Effects of Reduced Nocturnal Temperature on Performance and Behavior of Nursery Pigs

Li hua Wang, Yuzhi Li, Lee J Johnston

Research output: Contribution to journalArticlepeer-review

6 Scopus citations


Previous studies suggested that pigs prefer lower environmental temperatures during nighttime compared to daytime. So reducing nocturnal temperature in nursery barns may not jeopardize performance or welfare of pigs, but can save energy for heating the barn. A study was conducted to investigate growth performance and behavioral response of nursery pigs to reduced nocturnal temperature. This study was conducted in four replicates, each utilizing 270 newly weaned pigs and lasting for 5 wk. Temperature setpoint in the control room (CON) was started at 30°C and decreased by 2°C per week. In the treatment room (RNT), temperature setpoint was maintained same as in CON between 7:00 h and 19:00 h, and reduced by 8°C between 19:00 h and 7:00 h starting from d 5. Growth performance (15 pens/room, 9 pigs/pen, BW=(6.30.61) kg) was monitored for 5 wk, and behaviors in 6 pens in each room were video-recorded for 24 h 3 d after being exposed to the experimental temperature. Instantaneous scan sampling was performed to determine time budgets for standing, sitting, eating, drinking, belly nosing, three postures of lying, and huddling. Two focal pigs were continuously viewed to record duration and occurrence of eating and drinking. Reduced nocturnal temperature did not affect the growth performance of the pigs, time spent standing, sitting, total lying and eating or duration and frequencies of eating and drinking (all P>0.10). However, RNT increased time spent lying sternal (83 vs. 72%, P<0.001) and number of pigs that were huddling (70 vs. 50% of lying pigs, P<0.001), and decreased time spent lying laterally (0.8 vs. 4.6%, P<0.001), lying half laterally (5.3 vs. 11.0%, P<0.001), and belly nosing (0.9 vs. 1.7%, P=0.01) during nighttime. These results indicate that nursery pigs adopted the posture of lying sternal and huddled together to reduce heat loss from their body surface to maintain thermal balance and growth performance in RNT. Such mild reduction in nocturnal temperature in the nursery barn can save energy for heating the barn without negative effects on performance and behavior of nursery pigs.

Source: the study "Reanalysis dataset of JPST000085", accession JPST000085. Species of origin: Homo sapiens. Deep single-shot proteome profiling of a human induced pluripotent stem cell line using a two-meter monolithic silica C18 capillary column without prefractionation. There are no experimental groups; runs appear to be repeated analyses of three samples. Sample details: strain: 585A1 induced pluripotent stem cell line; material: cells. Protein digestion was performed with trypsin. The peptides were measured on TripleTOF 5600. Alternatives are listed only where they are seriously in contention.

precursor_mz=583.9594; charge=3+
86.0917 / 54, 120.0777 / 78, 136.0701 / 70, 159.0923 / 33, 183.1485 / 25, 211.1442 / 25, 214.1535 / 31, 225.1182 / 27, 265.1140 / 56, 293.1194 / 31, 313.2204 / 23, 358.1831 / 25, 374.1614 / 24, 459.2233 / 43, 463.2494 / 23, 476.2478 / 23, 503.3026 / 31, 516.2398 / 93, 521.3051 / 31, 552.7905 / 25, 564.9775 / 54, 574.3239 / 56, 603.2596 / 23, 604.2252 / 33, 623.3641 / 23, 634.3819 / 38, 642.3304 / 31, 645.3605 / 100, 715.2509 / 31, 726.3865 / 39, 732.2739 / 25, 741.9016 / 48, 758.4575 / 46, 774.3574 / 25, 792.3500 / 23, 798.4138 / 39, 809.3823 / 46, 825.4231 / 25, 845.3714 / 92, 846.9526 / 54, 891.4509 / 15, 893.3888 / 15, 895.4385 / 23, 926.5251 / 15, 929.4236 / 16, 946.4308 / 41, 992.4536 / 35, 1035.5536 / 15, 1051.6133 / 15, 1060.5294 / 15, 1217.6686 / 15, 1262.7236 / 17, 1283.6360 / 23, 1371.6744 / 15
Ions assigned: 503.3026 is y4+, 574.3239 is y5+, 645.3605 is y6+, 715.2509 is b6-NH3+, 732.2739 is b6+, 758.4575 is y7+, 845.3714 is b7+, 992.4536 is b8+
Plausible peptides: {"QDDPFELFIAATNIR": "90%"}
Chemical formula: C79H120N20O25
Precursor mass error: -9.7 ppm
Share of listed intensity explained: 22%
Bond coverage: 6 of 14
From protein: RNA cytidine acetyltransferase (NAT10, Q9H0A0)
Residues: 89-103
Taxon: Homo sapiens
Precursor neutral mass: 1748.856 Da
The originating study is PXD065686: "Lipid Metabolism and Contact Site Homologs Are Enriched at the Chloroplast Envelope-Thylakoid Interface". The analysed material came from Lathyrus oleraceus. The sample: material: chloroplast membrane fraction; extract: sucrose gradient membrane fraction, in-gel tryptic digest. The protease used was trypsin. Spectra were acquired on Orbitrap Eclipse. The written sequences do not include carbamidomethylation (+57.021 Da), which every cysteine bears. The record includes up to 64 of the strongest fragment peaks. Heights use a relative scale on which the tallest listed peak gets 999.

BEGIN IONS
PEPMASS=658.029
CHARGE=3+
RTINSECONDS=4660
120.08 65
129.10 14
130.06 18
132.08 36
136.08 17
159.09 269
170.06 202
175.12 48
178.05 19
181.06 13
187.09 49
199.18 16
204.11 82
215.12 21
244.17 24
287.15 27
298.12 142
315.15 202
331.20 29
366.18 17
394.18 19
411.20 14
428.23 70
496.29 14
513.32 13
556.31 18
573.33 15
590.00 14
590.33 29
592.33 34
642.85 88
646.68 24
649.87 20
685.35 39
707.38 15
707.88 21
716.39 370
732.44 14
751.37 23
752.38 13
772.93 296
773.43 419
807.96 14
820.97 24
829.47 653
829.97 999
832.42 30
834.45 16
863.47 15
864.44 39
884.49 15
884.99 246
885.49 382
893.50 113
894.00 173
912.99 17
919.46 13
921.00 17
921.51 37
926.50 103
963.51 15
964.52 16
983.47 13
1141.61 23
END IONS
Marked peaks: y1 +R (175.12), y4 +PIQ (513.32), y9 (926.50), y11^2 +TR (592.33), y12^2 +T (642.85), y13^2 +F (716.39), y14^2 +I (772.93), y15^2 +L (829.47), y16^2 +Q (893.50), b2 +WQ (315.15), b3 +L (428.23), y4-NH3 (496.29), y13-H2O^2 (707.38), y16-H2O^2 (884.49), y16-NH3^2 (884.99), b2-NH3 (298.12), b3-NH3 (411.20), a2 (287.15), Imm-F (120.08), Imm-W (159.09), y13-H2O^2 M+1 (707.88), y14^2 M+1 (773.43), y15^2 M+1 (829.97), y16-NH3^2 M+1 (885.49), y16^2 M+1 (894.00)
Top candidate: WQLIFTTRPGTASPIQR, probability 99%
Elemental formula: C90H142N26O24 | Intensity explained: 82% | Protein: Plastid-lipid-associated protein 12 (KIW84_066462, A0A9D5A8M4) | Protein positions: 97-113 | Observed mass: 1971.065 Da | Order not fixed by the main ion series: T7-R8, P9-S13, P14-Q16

Original languageEnglish (US)
Pages (from-to)1509-1516
Number of pages8
JournalJournal of Integrative Agriculture
Issue number9
StatePublished - Sep 2012

Bibliographical note

Funding Information:
We acknowledged the National Pork Board and the Pork Checkoff, USA, for partial financial support of the project.


  • Behavior
  • Growth performance
  • Pigs
  • Reduced nocturnal temperature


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